I have encountered the following interesting technical relation.

$$ \pi^2 = \inf_{x \in \mathcal{D}(0,1) \setminus\{0\}} \frac{\int_0^1 |x'(s)|^2 \, \text{d}s}{\int_0^1 |x(s)|^2 \, \text{d}s}$$

where $\mathcal{D}(0,1)$ is the set of all smooth functions in $(0,1)$ with a compact support.

Amazing. Can anyone please give a hint why this is true? Thank you.

  • 2
    $\begingroup$ When you say "encountered," what do you mean? $\endgroup$ – Thomas Andrews Nov 29 '14 at 5:12
  • $\begingroup$ That should be inf instead of sup. $\endgroup$ – user99914 Nov 29 '14 at 5:17
  • $\begingroup$ Note, you can restrict the problem to when $\int_0^1 |x(s)|^2ds=1$. That also elminates the case $x(s)=0$ for all $s$... $\endgroup$ – Thomas Andrews Nov 29 '14 at 5:25
  • $\begingroup$ @John Thanks for your reminder. $\endgroup$ – Empiricist Nov 29 '14 at 5:25
  • $\begingroup$ If you want to, I can write an answer, but do you just want a hint? $\endgroup$ – user99914 Nov 29 '14 at 5:26

First of all, we write down the fourier expansion of $x(t)$:

$$x(t) = \sum_{n=1}^\infty a_n \sin(n\pi t) + \sum_{n=1}^\infty b_n \cos (n\pi t)$$

(the main point is that $x(t)$ has no constant term, do you know why?). Thus

$$\int_0^1 |x(t)|^2 dt = \sum_{n=1}^\infty a_n^2 + b_n^2$$


$$\int_0^1 |x'(t)|^2 dt = \pi ^2 \sum_{n=1}^\infty n^2(a_n^2 + b_n^2)$$

$$\Rightarrow \frac{\int_0^1|x'(t)|^2 dt}{\int_0^1 |x(t)|^2 dt} = \frac{\pi^2 \sum_{n=1}^\infty n^2 (a^2_n + b_n^2)}{ \sum_{n=1}^\infty a_n^2 + b_n^2} \geq \pi^2\frac{\sum_{n=1}^\infty a^2_n + b_n^2}{\sum_{n=1}^\infty a_n^2 + b_n^2} = \pi^2 $$

With equality as $f(t)= \sin(\pi t)$. (Strictly speaking the infimum is not attained as this function does not have compact support).

  • $\begingroup$ That first equality on the last line is totally wrong. $\frac{a+b}{c+d}\neq \frac{a}{b}+\frac{c}{d}$. $\endgroup$ – Thomas Andrews Nov 29 '14 at 5:36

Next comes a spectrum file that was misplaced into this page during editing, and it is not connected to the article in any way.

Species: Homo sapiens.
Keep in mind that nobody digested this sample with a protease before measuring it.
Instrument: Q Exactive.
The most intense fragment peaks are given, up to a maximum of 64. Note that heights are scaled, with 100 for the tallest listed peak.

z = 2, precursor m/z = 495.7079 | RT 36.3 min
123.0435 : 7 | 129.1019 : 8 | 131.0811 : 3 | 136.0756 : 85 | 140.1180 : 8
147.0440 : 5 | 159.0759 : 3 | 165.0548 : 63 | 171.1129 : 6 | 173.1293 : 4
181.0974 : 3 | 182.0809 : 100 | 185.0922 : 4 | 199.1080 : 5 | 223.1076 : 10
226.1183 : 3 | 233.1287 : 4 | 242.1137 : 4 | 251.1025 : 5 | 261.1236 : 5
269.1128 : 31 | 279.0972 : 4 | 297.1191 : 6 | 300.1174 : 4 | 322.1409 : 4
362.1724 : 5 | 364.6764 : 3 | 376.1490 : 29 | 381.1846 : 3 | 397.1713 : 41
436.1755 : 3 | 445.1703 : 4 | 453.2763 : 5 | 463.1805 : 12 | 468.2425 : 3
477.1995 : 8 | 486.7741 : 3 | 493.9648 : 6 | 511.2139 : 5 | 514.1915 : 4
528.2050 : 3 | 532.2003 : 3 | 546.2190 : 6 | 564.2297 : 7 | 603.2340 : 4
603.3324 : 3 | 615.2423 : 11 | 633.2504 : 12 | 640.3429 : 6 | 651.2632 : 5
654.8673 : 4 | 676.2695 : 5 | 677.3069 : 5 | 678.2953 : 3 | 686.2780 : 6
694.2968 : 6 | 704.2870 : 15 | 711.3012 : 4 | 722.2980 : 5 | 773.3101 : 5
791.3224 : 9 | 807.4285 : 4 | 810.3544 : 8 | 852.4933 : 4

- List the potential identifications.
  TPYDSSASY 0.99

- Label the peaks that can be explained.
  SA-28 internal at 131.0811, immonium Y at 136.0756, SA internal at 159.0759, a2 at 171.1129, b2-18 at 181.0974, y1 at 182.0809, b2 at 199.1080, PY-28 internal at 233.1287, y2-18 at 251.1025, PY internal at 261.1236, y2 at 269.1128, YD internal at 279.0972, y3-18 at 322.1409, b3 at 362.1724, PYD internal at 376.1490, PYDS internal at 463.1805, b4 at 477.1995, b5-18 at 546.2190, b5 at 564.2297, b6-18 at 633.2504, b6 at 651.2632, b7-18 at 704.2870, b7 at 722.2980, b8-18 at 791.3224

• $\begingroup$ @ThomasAndrews: Thanks, let me fix that. $\endgroup$ – user99914 Nov 29 '14 at 5:39
  • $\begingroup$ You've still got the fraction error in the last line, only on the inequality step, and you also lost the square from $\pi^2$. $\endgroup$ – Thomas Andrews Nov 29 '14 at 5:44
  • $\begingroup$ @ThomasAndrews: Sorry, my bad. $\endgroup$ – user99914 Nov 29 '14 at 5:45
  • $\begingroup$ Thanks! I had been thinking about this for several hours but failed to figure out it is done simply by Fourier series expansion. $\endgroup$ – Empiricist Nov 29 '14 at 5:48

I can prove that if $\pi^2$ is a lower bound then it must be the greatest one. Simply consider uniform approximations of $x(s)=\sin(\pi s)$ by functions with compact support. Then $x'$ will be approximated in the sense of $L^2$ and so you recover the result. I am not sure why $\pi^2$ is a lower bound, however.

  • $\begingroup$ I am sorry I made a mistake in posing the question. $\endgroup$ – Empiricist Nov 29 '14 at 5:28
  • $\begingroup$ Thanks! Your answer is very useful indeed. $\endgroup$ – Empiricist Nov 29 '14 at 5:56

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